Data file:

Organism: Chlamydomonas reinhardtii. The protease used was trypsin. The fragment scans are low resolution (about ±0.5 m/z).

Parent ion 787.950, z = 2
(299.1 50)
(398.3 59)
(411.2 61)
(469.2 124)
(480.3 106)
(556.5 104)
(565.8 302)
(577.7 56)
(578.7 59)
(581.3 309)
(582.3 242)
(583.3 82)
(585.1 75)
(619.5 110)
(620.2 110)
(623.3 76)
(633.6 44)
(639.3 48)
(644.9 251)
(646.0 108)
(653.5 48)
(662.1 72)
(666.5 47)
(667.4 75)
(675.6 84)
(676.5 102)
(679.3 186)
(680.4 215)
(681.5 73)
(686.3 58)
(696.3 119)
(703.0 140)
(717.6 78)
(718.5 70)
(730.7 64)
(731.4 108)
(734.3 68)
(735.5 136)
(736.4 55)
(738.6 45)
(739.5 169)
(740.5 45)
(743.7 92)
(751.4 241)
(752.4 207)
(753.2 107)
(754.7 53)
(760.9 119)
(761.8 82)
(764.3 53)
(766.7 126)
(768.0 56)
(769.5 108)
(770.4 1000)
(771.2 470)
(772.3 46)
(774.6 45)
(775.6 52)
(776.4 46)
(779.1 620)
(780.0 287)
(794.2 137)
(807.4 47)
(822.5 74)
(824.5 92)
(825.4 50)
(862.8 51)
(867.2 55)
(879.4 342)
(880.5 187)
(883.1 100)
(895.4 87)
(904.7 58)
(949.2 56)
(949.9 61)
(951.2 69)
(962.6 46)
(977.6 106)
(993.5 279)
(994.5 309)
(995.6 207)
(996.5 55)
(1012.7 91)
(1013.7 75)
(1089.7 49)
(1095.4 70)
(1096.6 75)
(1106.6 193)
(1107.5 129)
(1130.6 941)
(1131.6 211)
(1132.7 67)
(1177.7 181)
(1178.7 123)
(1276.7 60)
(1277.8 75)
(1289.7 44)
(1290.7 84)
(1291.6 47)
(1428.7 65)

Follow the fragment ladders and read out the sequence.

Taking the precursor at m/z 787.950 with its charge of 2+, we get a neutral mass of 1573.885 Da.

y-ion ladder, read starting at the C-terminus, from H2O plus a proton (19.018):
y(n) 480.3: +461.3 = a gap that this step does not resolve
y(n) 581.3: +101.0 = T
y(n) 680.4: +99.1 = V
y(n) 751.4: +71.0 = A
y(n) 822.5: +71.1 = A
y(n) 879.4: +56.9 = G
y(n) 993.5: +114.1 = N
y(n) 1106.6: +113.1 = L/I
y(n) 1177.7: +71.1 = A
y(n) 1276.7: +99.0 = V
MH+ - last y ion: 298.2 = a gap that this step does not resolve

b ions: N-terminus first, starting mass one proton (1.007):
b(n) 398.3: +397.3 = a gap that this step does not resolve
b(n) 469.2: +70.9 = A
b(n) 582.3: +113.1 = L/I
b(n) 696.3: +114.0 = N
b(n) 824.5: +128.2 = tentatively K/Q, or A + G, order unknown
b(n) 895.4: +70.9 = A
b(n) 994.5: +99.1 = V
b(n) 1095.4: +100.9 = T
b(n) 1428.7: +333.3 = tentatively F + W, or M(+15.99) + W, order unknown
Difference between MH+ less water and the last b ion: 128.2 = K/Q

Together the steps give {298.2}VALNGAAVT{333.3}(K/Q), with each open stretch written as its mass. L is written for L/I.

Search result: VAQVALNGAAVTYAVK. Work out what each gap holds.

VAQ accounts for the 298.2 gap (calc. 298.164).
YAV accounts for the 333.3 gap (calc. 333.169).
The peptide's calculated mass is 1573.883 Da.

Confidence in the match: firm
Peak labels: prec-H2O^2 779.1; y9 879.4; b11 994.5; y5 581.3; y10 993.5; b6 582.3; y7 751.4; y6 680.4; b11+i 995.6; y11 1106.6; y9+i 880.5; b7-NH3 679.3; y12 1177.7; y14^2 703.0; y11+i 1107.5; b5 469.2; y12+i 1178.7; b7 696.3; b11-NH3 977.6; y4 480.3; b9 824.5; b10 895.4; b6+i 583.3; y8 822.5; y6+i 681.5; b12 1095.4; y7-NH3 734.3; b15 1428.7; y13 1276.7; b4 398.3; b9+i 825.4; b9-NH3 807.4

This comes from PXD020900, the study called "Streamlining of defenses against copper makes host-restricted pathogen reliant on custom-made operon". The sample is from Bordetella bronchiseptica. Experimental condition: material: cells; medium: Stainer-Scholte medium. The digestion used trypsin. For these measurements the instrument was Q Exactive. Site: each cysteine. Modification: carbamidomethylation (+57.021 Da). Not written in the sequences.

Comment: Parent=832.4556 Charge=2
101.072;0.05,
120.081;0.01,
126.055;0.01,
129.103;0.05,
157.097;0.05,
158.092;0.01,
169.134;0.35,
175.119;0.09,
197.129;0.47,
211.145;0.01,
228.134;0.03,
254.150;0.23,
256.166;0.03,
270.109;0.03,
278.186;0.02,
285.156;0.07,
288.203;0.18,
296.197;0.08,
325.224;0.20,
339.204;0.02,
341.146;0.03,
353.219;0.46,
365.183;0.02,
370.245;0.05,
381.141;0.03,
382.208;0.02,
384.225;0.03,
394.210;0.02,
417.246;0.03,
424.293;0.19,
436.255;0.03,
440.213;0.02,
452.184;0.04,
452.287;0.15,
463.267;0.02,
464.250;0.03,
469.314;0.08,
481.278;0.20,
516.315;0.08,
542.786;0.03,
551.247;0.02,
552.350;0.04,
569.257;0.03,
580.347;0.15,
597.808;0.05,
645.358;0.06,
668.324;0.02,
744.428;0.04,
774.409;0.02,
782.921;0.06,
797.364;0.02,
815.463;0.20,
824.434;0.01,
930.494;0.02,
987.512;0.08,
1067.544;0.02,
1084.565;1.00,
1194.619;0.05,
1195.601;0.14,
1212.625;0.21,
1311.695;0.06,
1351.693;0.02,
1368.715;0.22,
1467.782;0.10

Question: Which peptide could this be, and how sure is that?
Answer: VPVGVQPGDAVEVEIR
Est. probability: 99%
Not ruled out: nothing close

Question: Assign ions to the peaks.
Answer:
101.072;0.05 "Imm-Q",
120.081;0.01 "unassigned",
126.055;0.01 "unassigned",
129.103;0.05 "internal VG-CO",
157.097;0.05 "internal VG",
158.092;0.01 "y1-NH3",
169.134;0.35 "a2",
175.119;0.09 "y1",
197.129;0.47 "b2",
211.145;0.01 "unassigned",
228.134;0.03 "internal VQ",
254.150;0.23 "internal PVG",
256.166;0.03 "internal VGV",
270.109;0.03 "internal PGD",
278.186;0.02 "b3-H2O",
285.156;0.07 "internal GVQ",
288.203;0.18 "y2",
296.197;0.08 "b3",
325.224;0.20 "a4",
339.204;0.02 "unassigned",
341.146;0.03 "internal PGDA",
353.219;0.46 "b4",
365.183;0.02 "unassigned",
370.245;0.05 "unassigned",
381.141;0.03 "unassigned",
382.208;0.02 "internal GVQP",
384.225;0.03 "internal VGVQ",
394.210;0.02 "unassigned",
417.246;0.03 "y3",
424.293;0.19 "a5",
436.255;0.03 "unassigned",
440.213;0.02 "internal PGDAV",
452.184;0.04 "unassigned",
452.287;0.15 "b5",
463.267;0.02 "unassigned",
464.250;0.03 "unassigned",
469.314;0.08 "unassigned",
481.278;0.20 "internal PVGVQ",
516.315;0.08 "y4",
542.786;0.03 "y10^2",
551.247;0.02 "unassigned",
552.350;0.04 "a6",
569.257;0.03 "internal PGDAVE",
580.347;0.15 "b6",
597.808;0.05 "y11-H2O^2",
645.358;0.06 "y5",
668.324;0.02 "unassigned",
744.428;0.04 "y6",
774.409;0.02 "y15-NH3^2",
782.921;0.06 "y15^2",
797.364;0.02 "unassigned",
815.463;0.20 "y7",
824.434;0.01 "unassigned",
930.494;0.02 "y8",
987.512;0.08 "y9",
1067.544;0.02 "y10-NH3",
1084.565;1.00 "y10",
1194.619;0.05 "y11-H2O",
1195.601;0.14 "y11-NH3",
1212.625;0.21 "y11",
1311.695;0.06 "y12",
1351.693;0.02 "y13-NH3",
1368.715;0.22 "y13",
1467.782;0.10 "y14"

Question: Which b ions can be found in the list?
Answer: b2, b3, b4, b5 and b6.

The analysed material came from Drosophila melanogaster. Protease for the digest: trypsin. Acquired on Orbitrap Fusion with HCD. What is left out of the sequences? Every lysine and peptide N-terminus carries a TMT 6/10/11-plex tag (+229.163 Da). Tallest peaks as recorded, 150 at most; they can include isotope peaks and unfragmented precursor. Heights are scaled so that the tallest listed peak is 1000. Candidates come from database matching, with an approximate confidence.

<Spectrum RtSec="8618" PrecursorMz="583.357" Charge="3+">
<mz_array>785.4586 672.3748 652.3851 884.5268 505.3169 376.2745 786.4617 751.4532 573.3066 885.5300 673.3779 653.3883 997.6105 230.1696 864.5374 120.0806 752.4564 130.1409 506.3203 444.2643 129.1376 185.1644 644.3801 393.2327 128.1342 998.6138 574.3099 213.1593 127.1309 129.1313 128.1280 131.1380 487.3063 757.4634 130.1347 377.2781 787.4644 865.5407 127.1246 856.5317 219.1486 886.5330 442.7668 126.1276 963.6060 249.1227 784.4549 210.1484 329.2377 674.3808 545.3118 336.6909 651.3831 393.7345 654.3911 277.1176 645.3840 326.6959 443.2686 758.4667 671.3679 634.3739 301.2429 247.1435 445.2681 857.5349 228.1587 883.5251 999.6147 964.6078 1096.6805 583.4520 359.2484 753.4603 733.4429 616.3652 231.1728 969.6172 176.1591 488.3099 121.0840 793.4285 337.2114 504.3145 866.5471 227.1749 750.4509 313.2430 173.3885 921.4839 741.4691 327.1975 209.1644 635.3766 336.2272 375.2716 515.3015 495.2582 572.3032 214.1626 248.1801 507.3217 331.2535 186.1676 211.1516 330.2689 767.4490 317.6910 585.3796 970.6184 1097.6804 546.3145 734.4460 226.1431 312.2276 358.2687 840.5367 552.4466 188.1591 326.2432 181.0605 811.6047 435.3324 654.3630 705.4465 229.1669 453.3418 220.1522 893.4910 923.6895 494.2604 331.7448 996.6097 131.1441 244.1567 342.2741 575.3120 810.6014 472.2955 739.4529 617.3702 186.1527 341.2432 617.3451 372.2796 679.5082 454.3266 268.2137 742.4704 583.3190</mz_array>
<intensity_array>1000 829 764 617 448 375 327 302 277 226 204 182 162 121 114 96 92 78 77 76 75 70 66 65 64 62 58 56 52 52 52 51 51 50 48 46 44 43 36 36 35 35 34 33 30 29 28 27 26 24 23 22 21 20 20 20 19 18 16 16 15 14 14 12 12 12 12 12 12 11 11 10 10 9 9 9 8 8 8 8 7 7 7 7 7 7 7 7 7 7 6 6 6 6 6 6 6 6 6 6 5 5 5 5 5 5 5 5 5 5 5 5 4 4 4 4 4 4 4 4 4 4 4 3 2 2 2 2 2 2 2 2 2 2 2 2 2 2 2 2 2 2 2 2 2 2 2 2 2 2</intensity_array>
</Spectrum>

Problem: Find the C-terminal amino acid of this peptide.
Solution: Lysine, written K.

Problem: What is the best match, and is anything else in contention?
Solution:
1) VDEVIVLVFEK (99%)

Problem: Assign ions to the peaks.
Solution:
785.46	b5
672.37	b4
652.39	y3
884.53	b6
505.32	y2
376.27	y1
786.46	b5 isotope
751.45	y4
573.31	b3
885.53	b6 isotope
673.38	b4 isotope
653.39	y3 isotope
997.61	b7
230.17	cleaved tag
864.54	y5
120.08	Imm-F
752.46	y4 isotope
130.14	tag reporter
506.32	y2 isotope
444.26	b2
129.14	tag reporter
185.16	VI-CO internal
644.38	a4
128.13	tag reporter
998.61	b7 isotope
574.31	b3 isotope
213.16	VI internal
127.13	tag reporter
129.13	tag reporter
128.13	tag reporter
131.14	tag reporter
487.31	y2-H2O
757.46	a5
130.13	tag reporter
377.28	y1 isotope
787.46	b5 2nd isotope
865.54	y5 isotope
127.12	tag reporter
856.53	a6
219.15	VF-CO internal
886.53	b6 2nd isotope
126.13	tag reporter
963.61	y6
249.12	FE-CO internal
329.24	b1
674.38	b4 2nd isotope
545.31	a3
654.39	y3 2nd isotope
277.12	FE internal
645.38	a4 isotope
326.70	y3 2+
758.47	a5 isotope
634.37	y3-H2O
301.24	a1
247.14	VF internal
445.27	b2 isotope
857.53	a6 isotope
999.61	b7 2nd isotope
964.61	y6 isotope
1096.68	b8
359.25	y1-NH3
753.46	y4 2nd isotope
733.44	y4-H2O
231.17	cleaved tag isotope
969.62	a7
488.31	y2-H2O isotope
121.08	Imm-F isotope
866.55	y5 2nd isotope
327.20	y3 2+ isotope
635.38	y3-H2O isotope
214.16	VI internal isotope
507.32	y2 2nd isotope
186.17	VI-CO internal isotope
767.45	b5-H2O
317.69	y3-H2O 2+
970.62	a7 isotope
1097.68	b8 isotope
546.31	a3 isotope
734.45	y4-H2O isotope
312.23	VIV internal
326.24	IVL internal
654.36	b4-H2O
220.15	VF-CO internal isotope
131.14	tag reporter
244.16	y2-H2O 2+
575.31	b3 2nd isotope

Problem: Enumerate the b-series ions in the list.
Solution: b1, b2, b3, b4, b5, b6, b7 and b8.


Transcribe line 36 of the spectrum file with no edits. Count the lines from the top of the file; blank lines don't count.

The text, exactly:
(718.5 70)